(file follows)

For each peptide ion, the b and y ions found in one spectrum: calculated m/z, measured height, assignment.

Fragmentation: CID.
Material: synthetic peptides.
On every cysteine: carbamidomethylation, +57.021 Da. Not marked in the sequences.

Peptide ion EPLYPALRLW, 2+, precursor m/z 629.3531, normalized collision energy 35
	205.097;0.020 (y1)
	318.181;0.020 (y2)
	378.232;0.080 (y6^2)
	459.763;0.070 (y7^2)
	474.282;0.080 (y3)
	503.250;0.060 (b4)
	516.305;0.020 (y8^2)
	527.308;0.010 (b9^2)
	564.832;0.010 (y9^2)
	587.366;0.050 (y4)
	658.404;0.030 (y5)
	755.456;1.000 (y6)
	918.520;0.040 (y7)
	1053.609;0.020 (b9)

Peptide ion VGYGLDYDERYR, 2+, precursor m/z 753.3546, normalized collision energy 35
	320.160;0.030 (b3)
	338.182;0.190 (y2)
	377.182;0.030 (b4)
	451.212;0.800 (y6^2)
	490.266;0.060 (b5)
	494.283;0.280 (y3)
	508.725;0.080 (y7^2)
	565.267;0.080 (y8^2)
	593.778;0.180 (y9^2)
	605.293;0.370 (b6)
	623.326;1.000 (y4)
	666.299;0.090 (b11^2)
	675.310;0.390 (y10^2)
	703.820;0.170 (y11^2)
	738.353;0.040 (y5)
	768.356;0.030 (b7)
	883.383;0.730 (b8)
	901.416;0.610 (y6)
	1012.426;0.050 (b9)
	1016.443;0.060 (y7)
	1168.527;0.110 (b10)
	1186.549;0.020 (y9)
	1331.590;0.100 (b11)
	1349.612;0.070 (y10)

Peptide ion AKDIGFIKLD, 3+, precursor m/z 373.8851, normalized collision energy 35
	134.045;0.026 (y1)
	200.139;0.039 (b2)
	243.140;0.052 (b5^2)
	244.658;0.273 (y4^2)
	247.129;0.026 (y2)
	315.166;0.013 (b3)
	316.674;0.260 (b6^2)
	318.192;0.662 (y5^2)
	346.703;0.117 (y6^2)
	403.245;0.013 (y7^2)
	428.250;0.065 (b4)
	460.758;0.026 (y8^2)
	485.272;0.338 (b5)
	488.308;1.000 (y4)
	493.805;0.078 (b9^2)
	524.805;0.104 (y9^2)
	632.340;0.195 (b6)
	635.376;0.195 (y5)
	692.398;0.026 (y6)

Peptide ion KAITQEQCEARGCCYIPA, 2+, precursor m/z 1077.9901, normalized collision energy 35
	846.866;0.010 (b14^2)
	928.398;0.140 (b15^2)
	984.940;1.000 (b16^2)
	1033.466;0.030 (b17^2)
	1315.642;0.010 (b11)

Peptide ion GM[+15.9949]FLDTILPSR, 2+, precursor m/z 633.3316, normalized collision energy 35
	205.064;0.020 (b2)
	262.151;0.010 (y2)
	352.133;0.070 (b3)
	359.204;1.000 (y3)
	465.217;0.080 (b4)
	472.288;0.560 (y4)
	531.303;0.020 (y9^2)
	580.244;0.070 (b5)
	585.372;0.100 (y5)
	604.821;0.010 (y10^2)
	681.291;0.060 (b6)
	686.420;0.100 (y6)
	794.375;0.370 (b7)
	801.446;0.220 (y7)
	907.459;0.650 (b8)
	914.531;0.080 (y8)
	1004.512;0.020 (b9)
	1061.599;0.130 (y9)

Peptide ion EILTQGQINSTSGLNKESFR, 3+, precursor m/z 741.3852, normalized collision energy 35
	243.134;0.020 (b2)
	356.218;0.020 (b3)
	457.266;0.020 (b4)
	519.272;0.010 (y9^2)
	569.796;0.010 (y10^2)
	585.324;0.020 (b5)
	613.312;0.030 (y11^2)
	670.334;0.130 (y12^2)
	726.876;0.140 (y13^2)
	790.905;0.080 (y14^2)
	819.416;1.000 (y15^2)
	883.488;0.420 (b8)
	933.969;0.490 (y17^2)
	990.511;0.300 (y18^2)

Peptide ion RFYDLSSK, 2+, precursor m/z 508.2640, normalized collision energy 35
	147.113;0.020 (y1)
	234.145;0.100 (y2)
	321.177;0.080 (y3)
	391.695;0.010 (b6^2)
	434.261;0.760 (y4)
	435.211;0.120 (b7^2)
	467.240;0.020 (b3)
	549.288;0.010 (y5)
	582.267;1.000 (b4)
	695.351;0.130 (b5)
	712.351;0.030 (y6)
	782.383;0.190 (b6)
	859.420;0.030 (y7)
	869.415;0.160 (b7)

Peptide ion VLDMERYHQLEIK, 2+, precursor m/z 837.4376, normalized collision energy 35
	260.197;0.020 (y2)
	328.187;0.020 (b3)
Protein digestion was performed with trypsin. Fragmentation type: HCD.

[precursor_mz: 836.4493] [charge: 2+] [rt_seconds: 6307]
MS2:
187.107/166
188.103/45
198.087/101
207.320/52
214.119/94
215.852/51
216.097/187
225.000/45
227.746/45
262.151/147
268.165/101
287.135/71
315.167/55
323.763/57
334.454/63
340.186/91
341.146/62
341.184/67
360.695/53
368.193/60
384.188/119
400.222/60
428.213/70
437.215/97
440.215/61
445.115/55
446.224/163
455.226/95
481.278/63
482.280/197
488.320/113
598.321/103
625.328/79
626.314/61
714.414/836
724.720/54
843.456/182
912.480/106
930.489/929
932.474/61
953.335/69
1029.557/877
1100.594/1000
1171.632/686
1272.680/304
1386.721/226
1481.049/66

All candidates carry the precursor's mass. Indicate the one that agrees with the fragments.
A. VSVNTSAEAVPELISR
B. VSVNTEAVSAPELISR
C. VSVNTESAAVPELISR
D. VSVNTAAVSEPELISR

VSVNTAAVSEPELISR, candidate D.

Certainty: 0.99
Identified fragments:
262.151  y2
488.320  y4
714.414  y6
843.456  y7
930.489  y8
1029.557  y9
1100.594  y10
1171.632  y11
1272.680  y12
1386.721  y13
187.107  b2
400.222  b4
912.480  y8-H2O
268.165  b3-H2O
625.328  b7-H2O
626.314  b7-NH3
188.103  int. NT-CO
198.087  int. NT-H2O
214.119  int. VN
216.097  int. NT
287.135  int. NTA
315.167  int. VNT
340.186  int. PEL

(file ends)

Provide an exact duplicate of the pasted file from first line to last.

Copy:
For each peptide ion, the b and y ions found in one spectrum: calculated m/z, measured height, assignment.

Fragmentation: CID.
Material: synthetic peptides.
On every cysteine: carbamidomethylation, +57.021 Da. Not marked in the sequences.

Peptide ion EPLYPALRLW, 2+, precursor m/z 629.3531, normalized collision energy 35
	205.097;0.020 (y1)
	318.181;0.020 (y2)
	378.232;0.080 (y6^2)
	459.763;0.070 (y7^2)
	474.282;0.080 (y3)
	503.250;0.060 (b4)
	516.305;0.020 (y8^2)
	527.308;0.010 (b9^2)
	564.832;0.010 (y9^2)
	587.366;0.050 (y4)
	658.404;0.030 (y5)
	755.456;1.000 (y6)
	918.520;0.040 (y7)
	1053.609;0.020 (b9)

Peptide ion VGYGLDYDERYR, 2+, precursor m/z 753.3546, normalized collision energy 35
	320.160;0.030 (b3)
	338.182;0.190 (y2)
	377.182;0.030 (b4)
	451.212;0.800 (y6^2)
	490.266;0.060 (b5)
	494.283;0.280 (y3)
	508.725;0.080 (y7^2)
	565.267;0.080 (y8^2)
	593.778;0.180 (y9^2)
	605.293;0.370 (b6)
	623.326;1.000 (y4)
	666.299;0.090 (b11^2)
	675.310;0.390 (y10^2)
	703.820;0.170 (y11^2)
	738.353;0.040 (y5)
	768.356;0.030 (b7)
	883.383;0.730 (b8)
	901.416;0.610 (y6)
	1012.426;0.050 (b9)
	1016.443;0.060 (y7)
	1168.527;0.110 (b10)
	1186.549;0.020 (y9)
	1331.590;0.100 (b11)
	1349.612;0.070 (y10)

Peptide ion AKDIGFIKLD, 3+, precursor m/z 373.8851, normalized collision energy 35
	134.045;0.026 (y1)
	200.139;0.039 (b2)
	243.140;0.052 (b5^2)
	244.658;0.273 (y4^2)
	247.129;0.026 (y2)
	315.166;0.013 (b3)
	316.674;0.260 (b6^2)
	318.192;0.662 (y5^2)
	346.703;0.117 (y6^2)
	403.245;0.013 (y7^2)
	428.250;0.065 (b4)
	460.758;0.026 (y8^2)
	485.272;0.338 (b5)
	488.308;1.000 (y4)
	493.805;0.078 (b9^2)
	524.805;0.104 (y9^2)
	632.340;0.195 (b6)
	635.376;0.195 (y5)
	692.398;0.026 (y6)

Peptide ion KAITQEQCEARGCCYIPA, 2+, precursor m/z 1077.9901, normalized collision energy 35
	846.866;0.010 (b14^2)
	928.398;0.140 (b15^2)
	984.940;1.000 (b16^2)
	1033.466;0.030 (b17^2)
	1315.642;0.010 (b11)

Peptide ion GM[+15.9949]FLDTILPSR, 2+, precursor m/z 633.3316, normalized collision energy 35
	205.064;0.020 (b2)
	262.151;0.010 (y2)
	352.133;0.070 (b3)
	359.204;1.000 (y3)
	465.217;0.080 (b4)
	472.288;0.560 (y4)
	531.303;0.020 (y9^2)
	580.244;0.070 (b5)
	585.372;0.100 (y5)
	604.821;0.010 (y10^2)
	681.291;0.060 (b6)
	686.420;0.100 (y6)
	794.375;0.370 (b7)
	801.446;0.220 (y7)
	907.459;0.650 (b8)
	914.531;0.080 (y8)
	1004.512;0.020 (b9)
	1061.599;0.130 (y9)

Peptide ion EILTQGQINSTSGLNKESFR, 3+, precursor m/z 741.3852, normalized collision energy 35
	243.134;0.020 (b2)
	356.218;0.020 (b3)
	457.266;0.020 (b4)
	519.272;0.010 (y9^2)
	569.796;0.010 (y10^2)
	585.324;0.020 (b5)
	613.312;0.030 (y11^2)
	670.334;0.130 (y12^2)
	726.876;0.140 (y13^2)
	790.905;0.080 (y14^2)
	819.416;1.000 (y15^2)
	883.488;0.420 (b8)
	933.969;0.490 (y17^2)
	990.511;0.300 (y18^2)

Peptide ion RFYDLSSK, 2+, precursor m/z 508.2640, normalized collision energy 35
	147.113;0.020 (y1)
	234.145;0.100 (y2)
	321.177;0.080 (y3)
	391.695;0.010 (b6^2)
	434.261;0.760 (y4)
	435.211;0.120 (b7^2)
	467.240;0.020 (b3)
	549.288;0.010 (y5)
	582.267;1.000 (b4)
	695.351;0.130 (b5)
	712.351;0.030 (y6)
	782.383;0.190 (b6)
	859.420;0.030 (y7)
	869.415;0.160 (b7)

Peptide ion VLDMERYHQLEIK, 2+, precursor m/z 837.4376, normalized collision energy 35
	260.197;0.020 (y2)
	328.187;0.020 (b3)
Protein digestion was performed with trypsin. Fragmentation type: HCD.

[precursor_mz: 836.4493] [charge: 2+] [rt_seconds: 6307]
MS2:
187.107/166
188.103/45
198.087/101
207.320/52
214.119/94
215.852/51
216.097/187
225.000/45
227.746/45
262.151/147
268.165/101
287.135/71
315.167/55
323.763/57
334.454/63
340.186/91
341.146/62
341.184/67
360.695/53
368.193/60
384.188/119
400.222/60
428.213/70
437.215/97
440.215/61
445.115/55
446.224/163
455.226/95
481.278/63
482.280/197
488.320/113
598.321/103
625.328/79
626.314/61
714.414/836
724.720/54
843.456/182
912.480/106
930.489/929
932.474/61
953.335/69
1029.557/877
1100.594/1000
1171.632/686
1272.680/304
1386.721/226
1481.049/66

All candidates carry the precursor's mass. Indicate the one that agrees with the fragments.
A. VSVNTSAEAVPELISR
B. VSVNTEAVSAPELISR
C. VSVNTESAAVPELISR
D. VSVNTAAVSEPELISR

VSVNTAAVSEPELISR, candidate D.

Certainty: 0.99
Identified fragments:
262.151  y2
488.320  y4
714.414  y6
843.456  y7
930.489  y8
1029.557  y9
1100.594  y10
1171.632  y11
1272.680  y12
1386.721  y13
187.107  b2
400.222  b4
912.480  y8-H2O
268.165  b3-H2O
625.328  b7-H2O
626.314  b7-NH3
188.103  int. NT-CO
198.087  int. NT-H2O
214.119  int. VN
216.097  int. NT
287.135  int. NTA
315.167  int. VNT
340.186  int. PEL